Document Type


Date of Original Version



Environmental and Natural Resource Economics


Harmful algal blooms (HABs) can cause massive fish kills all over the world. However, some commercially caught species are safe to eat. The fish safe for consumption are vastly different from the fish that wash up on shore. Prior research finds this difference in edibility is mostly unknown by consumers, and that the misperception of unhealthy and unsafe fish is the dominant paradigm. To date, there has been minimal research on the effect of disseminating this information regarding seafood health to consumers, and how consumption habits would change during a bloom. We implement a survey that presents respondents with information explaining the health and safety of certain commercially caught seafood during a HAB, specifically red grouper. It is a particularly popular, large, deep-sea fish. Our results suggest that respondents receiving this information are 34 percentage points more likely to say that they would be willing to consume red grouper during a bloom, relative to consumers who were not provided this added information. Prior knowledge of this information suggests long-term outreach programs may be more effective than last minute “point of sale” information campaigns. The results demonstrated the importance of correct knowledge and awareness regarding HABs, as it pertains to efforts to stabilize local economies dependent on seafood harvesting and consumption.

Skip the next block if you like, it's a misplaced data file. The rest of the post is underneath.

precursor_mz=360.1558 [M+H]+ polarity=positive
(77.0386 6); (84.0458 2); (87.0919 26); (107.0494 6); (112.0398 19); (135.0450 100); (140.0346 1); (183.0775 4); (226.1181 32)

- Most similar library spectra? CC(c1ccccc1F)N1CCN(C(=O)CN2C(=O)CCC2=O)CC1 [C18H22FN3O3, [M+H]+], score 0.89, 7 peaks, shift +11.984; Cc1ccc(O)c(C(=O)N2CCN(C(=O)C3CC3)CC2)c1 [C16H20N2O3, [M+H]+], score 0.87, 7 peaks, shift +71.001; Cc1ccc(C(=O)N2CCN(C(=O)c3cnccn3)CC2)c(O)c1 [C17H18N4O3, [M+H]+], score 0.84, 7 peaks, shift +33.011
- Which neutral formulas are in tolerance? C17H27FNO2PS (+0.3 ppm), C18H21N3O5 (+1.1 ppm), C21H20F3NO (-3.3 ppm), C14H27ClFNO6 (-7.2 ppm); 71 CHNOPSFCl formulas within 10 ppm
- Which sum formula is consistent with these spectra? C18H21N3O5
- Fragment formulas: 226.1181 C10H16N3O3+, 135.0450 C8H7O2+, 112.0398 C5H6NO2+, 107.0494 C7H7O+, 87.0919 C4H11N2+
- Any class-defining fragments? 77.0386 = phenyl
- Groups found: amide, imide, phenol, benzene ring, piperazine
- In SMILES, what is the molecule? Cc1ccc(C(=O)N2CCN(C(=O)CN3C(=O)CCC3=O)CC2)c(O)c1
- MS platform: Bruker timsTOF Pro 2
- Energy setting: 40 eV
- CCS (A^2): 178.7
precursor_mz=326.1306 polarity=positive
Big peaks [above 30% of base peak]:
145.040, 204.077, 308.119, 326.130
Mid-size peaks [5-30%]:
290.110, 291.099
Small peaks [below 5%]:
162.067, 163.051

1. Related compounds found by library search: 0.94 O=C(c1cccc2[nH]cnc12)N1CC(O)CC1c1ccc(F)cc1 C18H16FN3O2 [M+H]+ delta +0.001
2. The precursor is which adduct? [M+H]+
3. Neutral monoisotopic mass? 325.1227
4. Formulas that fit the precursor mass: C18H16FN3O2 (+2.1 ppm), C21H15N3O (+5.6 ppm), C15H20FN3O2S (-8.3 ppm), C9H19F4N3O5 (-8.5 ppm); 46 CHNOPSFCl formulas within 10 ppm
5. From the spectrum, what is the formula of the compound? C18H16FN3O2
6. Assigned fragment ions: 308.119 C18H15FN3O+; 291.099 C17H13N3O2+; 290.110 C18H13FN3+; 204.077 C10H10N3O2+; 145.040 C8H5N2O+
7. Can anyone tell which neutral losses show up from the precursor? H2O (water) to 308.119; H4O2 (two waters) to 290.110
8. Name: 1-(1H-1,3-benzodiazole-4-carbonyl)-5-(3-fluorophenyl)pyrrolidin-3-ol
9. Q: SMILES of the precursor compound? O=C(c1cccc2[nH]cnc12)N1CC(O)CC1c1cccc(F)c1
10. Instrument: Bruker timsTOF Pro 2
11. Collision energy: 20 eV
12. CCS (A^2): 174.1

Publication Title, e.g., Journal

Harmful Algae